Some of the most brutal audiences are those of Middle School students, especially if they are watching their peers trying to perform. They may think they are being encouraging to their classmates by laughing loudly, randomly applauding or calling out their names. But when they shout out during the performance, it only distracts the poor actors on stage. It disrupts their concentration and doesn't allow them to hear their music cues. Many of these student actors may be in their FIRST EVER PERFORMANCES. Their nerves are already at HIGH ANXIETY, and the heckling from the audience just makes them retreat into uncomfortable shyness. A Children's Musical is not a basketball game!
How to tackle this problem? Unfortunately, it takes patience and many tries. The Director may come out before the show to explain things. He may mention that in order to help the actors give a great show, they NEED TO BE A GOOD AUDIENCE. He may have them practice different kinds of laughing --- polite giggles, surprised delight, wholehearted guffaws. But he should always have the audience practice quick SILENCES so that the scene isn't disrupted. The same with applause --- there is a difference between sincere appreciation (the polite clapping between scenes) and insanely raucous clapping, whistling, and yelling at the Finale. A wise Director may have the audience practice appropriate STOPPING and momentary SILENCES explaining that this part of their job is very important to supporting the actors. (In a school setting, it may be wise to get the teachers to help prepare the student body before they see the show.)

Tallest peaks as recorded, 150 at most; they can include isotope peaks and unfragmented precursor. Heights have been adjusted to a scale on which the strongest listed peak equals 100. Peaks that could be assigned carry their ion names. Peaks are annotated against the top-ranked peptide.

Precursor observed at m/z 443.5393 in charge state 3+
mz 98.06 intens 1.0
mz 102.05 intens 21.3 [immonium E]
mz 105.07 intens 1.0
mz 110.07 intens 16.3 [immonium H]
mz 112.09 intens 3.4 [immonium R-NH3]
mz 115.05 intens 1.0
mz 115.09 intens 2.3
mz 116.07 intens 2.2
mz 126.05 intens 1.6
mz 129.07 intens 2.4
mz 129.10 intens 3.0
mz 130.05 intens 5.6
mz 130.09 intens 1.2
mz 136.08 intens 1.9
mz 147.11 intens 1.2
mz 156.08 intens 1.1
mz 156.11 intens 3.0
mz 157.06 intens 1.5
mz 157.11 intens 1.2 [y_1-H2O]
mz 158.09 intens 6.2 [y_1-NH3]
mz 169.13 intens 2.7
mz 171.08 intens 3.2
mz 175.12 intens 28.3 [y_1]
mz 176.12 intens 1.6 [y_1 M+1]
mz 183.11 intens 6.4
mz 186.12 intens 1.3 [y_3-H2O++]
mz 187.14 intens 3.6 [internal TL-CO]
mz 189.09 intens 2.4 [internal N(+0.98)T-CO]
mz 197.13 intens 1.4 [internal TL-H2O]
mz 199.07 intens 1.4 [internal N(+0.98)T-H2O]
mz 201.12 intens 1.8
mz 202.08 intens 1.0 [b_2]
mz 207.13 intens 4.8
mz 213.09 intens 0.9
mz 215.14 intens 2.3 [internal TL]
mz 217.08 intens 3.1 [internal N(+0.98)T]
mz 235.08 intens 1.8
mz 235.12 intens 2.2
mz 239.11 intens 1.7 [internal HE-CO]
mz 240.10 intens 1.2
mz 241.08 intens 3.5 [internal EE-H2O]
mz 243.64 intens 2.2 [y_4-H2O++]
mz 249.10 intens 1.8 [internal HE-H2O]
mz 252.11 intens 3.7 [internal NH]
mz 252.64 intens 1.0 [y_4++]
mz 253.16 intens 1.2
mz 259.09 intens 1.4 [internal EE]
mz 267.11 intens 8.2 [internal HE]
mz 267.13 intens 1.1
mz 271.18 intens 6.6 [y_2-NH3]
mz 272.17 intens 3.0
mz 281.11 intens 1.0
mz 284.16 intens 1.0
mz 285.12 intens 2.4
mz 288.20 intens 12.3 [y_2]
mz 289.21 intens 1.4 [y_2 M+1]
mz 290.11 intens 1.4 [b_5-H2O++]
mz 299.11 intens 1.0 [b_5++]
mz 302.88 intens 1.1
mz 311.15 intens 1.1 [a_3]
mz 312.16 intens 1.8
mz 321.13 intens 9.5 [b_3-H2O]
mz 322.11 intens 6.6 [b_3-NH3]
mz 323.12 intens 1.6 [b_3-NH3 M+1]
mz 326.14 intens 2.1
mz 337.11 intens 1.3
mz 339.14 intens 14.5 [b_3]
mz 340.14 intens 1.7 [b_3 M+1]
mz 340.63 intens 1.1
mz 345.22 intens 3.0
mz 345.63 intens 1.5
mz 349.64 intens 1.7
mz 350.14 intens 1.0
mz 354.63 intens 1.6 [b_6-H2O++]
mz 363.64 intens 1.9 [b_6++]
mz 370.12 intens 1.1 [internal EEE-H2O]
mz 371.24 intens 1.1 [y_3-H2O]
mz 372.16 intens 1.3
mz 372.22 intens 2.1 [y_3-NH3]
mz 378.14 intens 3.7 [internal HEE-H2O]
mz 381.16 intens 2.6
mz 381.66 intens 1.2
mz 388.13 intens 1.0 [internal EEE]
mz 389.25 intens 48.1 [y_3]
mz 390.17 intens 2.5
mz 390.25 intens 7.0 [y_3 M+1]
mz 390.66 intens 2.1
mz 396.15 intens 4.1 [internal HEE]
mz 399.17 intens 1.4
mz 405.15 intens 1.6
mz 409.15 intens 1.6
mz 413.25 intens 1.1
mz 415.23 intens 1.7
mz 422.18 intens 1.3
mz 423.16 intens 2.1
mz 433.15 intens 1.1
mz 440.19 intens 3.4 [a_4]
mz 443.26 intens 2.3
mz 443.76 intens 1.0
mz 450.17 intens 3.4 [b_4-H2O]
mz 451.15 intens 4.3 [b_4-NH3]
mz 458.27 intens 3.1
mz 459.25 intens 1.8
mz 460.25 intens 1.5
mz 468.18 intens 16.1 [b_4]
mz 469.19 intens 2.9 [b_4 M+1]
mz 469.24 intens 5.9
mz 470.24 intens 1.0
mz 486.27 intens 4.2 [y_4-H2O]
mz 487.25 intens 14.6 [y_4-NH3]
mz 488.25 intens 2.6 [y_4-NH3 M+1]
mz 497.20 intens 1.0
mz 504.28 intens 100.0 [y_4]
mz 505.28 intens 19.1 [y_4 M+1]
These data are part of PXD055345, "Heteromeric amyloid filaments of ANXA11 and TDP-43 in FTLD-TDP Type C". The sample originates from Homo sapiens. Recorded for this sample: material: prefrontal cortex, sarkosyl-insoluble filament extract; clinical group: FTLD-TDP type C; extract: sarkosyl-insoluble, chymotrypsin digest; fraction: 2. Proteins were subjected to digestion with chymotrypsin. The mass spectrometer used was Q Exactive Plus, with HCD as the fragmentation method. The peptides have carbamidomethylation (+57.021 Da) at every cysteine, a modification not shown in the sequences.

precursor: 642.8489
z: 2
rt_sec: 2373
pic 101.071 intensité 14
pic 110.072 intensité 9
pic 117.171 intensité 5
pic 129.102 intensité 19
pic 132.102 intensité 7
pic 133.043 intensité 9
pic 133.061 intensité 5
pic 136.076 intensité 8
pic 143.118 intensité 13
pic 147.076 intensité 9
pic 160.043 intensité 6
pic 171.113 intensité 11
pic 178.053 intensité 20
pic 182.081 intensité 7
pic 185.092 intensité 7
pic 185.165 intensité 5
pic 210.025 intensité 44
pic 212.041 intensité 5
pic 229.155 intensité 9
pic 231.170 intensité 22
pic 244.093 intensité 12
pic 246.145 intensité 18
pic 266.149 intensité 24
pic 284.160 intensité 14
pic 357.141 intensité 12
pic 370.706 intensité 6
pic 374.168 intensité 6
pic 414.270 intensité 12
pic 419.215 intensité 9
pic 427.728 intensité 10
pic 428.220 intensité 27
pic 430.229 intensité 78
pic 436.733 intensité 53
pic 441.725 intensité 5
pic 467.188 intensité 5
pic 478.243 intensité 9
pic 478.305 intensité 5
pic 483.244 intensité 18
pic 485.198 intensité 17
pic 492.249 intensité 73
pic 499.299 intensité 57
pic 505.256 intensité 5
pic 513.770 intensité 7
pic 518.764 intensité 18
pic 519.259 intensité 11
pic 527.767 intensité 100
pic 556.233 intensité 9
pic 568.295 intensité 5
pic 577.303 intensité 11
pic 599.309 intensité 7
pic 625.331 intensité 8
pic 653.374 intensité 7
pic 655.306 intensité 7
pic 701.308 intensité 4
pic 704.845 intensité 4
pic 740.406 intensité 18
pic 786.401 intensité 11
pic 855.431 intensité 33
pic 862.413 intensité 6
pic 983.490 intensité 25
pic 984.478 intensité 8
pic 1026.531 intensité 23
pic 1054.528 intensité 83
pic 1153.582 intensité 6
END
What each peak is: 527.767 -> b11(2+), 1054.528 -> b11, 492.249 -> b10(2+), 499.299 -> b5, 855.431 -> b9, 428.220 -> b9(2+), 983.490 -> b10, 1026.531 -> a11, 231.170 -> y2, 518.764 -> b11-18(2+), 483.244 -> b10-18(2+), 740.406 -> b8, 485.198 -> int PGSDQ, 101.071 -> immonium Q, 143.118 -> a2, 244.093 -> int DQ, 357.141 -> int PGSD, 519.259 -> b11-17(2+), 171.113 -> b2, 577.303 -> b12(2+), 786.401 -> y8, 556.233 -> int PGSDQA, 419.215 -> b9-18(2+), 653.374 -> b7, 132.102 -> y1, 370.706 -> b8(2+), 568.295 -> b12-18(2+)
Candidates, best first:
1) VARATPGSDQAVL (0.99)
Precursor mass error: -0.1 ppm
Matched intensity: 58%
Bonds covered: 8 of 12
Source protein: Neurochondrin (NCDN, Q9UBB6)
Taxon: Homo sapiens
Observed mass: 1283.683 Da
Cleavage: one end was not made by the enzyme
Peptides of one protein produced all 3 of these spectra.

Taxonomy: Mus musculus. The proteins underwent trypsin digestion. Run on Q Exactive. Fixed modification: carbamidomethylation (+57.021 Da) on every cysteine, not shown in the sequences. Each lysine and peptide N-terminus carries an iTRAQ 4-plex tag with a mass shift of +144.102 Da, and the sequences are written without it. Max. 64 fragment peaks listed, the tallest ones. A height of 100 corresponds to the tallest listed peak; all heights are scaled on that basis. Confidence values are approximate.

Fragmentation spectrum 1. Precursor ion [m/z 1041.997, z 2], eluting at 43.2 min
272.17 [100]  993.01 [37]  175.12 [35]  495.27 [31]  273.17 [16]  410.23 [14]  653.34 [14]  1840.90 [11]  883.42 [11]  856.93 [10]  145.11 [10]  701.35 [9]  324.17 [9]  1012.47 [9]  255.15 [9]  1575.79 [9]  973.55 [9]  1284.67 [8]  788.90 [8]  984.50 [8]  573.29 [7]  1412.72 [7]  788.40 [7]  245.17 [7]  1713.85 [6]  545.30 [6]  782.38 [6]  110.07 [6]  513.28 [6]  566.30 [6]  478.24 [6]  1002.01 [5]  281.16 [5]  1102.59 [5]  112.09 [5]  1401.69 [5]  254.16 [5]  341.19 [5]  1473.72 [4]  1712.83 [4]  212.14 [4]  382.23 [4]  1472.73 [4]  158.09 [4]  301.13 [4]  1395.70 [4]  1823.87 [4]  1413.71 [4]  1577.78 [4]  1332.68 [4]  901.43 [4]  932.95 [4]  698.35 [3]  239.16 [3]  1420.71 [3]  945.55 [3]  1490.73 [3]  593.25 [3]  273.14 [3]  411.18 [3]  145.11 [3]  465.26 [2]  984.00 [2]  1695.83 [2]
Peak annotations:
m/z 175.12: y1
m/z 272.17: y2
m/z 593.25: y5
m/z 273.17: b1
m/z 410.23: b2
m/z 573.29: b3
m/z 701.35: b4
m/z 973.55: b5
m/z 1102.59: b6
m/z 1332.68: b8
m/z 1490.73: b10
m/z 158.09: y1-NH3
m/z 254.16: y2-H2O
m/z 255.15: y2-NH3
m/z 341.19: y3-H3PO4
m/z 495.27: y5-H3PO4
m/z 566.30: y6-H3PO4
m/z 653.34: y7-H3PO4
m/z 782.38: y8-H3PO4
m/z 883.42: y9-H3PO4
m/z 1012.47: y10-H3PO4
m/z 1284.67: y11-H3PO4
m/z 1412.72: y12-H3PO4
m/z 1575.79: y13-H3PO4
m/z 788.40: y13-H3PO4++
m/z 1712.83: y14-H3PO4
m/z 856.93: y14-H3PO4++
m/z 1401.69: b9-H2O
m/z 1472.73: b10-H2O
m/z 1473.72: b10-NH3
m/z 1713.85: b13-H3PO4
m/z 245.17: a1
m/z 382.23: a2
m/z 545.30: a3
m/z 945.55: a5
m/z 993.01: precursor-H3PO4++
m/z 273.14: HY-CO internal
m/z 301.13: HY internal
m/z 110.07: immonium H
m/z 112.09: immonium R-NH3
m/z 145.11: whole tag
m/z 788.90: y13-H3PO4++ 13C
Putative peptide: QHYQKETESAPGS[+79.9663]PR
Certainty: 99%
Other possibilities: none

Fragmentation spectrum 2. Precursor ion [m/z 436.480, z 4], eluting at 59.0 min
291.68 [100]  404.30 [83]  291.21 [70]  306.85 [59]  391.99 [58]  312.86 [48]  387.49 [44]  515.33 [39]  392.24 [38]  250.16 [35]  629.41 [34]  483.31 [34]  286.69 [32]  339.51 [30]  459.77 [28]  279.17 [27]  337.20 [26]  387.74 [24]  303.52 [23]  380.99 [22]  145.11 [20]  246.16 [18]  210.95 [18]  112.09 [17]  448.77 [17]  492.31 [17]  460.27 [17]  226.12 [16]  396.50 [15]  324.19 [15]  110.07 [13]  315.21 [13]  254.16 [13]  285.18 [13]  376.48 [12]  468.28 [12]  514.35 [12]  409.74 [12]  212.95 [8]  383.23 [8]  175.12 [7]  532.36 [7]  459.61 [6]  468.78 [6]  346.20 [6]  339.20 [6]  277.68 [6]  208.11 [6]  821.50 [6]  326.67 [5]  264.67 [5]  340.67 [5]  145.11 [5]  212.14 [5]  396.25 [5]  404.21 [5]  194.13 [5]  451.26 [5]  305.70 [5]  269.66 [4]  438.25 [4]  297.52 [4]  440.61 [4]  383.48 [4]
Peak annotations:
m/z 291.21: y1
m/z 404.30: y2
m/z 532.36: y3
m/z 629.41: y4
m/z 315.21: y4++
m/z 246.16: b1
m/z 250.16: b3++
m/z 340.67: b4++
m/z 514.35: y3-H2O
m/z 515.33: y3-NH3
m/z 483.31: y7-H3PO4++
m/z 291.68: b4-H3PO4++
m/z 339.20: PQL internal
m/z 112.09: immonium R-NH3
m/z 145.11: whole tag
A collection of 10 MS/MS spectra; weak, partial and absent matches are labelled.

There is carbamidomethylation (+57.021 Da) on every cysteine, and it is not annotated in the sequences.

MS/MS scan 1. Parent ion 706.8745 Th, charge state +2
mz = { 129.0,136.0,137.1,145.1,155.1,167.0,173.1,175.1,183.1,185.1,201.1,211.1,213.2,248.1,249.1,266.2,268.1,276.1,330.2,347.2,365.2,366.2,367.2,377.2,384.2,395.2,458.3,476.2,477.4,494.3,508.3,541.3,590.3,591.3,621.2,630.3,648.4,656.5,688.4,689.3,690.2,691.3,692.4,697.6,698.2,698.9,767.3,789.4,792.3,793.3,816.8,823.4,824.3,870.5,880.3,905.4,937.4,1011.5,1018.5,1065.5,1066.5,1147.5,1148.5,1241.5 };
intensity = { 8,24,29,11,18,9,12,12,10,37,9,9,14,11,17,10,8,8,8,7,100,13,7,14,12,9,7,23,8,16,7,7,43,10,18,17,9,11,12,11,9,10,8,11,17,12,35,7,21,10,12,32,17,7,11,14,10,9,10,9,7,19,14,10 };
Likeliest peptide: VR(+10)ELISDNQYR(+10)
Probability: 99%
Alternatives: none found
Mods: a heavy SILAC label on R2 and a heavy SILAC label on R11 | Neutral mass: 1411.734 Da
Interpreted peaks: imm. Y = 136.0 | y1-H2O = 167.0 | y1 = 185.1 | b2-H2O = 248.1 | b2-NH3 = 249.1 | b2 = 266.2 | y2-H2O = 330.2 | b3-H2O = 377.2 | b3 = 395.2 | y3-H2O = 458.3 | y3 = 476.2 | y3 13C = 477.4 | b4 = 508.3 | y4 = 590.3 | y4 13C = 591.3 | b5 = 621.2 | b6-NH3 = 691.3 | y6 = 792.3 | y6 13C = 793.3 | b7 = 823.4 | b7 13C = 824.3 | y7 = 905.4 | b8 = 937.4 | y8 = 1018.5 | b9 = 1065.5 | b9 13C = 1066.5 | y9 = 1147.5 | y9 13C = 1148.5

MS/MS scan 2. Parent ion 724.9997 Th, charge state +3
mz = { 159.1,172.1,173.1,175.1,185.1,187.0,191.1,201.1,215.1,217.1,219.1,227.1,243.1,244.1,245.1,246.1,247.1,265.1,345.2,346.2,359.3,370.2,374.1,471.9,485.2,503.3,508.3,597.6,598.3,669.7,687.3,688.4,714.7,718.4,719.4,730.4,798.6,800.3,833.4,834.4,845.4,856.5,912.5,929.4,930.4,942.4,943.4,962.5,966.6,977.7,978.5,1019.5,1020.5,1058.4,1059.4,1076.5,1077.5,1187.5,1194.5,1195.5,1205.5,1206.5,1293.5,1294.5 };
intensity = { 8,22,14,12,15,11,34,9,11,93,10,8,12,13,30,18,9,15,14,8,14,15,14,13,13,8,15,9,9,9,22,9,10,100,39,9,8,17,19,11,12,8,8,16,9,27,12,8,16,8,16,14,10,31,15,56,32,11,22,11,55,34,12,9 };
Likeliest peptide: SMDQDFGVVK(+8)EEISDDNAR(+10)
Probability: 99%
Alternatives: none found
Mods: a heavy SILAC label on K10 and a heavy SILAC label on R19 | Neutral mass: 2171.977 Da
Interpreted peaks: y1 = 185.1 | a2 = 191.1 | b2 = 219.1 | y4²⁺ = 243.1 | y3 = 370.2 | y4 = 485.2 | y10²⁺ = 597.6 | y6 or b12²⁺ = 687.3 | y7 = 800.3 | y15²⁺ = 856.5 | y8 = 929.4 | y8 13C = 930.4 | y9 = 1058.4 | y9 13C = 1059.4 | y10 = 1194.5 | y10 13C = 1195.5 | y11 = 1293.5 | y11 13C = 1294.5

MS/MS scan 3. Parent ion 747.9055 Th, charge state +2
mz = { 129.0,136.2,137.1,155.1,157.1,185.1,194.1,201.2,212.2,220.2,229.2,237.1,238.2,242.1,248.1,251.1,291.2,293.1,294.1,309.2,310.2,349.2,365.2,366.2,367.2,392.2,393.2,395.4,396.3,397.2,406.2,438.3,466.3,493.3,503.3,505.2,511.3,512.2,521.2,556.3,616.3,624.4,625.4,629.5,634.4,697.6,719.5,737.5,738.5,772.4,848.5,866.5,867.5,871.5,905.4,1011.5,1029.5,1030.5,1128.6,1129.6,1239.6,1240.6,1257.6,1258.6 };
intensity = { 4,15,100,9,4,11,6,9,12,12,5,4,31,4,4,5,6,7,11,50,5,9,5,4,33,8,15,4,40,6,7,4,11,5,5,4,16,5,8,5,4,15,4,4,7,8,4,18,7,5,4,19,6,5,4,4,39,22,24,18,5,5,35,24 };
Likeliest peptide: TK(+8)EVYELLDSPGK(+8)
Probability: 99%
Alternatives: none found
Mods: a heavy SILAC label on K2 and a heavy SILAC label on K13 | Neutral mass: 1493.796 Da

It takes as much practice for an audience to learn ETIQUETTE as the actors do to learn acting skills and deportment. Many schools do not have the budget to afford all of the expensive sound and lighting equipment to properly run a show in a large auditorium. They may not have budget to get beautiful sets or costumes. They may have a student population that has never had access to doing arts of any kind -- no art or dance training or voice lessons. The kids and their parents may have never had any opportunities like this before and just don't know what it takes for their kids to be involved or how long it takes to put on a show.
Though it's true that a good show can be achieved on a modest budget, it has no hope of success if it is sabotaged by a rude audience. AUDIENCE ETIQUETTE is key to helping pull off an entertaining Children's Theater show!